The imX team has basically created a new paradigm, in terms of the traditional tradeshow experience. Could you explain your reasoning?
I’d be glad to. For many years tradeshows have focused on the exhibitor’s experience, thinking that a high volume of attendees was the primary proof of a successful event, but many of the attendees we polled said they left feeling dissatisfied. They’d been impressed by the size of the booths, and the number of machines on display, but the atmosphere had been too loud and hectic for them to really sit down, have an in-depth conversation, and walk away having learned something.
So we decided to flip the focus from the exhibitors to the attendees, and to create an environment devoted to education. In many ways we felt that the publishing industry has it right in that magazine editors provide quality content, which draws readers, which then attracts advertisers. But the reader’s experience comes first.
Two other things happened during the past 10 years that have changed the way people perceive tradeshows, as well. The first one was 9/11, which led businesspeople from around the world to question the need to travel to so many shows, or to travel at all. The other is the internet, which has made it so much easier to seek information and do research on new equipment and technologies, etc. So you had both exhibitors and attendees questioning the value of attending so many of these shows that were just getting bigger and more impersonal. One CEO remarked that he spent a lot less money, and enjoyed a much larger return, by inviting his target audience to visit his facility for a one- or two-day seminar, so we decided to look at that very closely.
We knew that open houses and corporate seminars tended to be very effective and popular, but you can only host or attend so many, so we asked ourselves how we could create something along the same lines but all in one place, and that’s the question we’ve spent the last three years answering. imX is an invitation-only event hosted by the Society of Manufacturing Engineers (SME)—where I also work, in strategic alliances—and the American Machine Tool Distributors’ Association (AMTDA), with “eXperience partners” including Sandvik Coromant, Kennametal, DMG/Mori Seiki, FANUC, MAG, Makino, Methods Machine Tools, and Okuma. We also have many other sponsors, and we’ll have between 150-200 exhibit partners.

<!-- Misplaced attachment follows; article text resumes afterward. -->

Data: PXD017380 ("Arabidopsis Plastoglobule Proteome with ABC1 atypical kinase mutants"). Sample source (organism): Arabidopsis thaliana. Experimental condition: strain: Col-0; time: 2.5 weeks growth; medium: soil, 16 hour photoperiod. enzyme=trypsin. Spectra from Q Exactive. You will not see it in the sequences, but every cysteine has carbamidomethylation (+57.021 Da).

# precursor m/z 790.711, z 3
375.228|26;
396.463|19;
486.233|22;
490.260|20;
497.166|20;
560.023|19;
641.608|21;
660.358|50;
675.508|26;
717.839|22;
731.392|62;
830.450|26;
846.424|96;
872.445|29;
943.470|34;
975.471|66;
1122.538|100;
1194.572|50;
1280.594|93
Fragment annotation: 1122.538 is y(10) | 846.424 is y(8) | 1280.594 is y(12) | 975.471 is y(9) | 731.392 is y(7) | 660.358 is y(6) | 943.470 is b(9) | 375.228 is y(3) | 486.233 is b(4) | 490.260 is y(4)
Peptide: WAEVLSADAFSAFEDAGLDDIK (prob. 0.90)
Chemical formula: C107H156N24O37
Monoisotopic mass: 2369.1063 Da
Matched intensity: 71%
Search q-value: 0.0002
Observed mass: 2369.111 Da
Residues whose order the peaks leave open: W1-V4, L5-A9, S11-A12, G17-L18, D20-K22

Tell us more about what attendees can expect from imX.
It will be held September 12-14 at the Las Vegas Convention Center, and even though it is invitation-only, as I’ve mentioned, those who’d like to attend can apply on our website. Once invited guests have signed up to attend they will receive information that allows them to build their own itinerary by signing up to meet with the representatives of the different companies for educational sessions, not just a quick hello and exchange of cards. I
n addition there will be Learning Labs where companies will give presentations on topics such as productivity and innovation. There will also be Interactive Industry Panels sponsored and moderated by Gardner Publications, and keynote addresses by senior members of the automotive, aerospace, and other industries.
There will be eXperience Zones that are centrally located so that imX partners and attendees can discuss new technologies and products, and a Resource and Networking Center for private meetings and conversations. One thing I’d really like to emphasize, however, is that imX is meant to bring people together on a level playing field. That’s why we decided that all the booths must be the same size, so that the focus is on education and personal interaction rather than whose display is flashier.
This is a very special event created by the manufacturing industry for the manufacturing industry, and just as our tagline reads, we’ve done everything we can to make sure that it will be “An Event Like No Other.”
MORE INFORMATION: Call (800) 733-4763 or go online to [www.imxevent.com].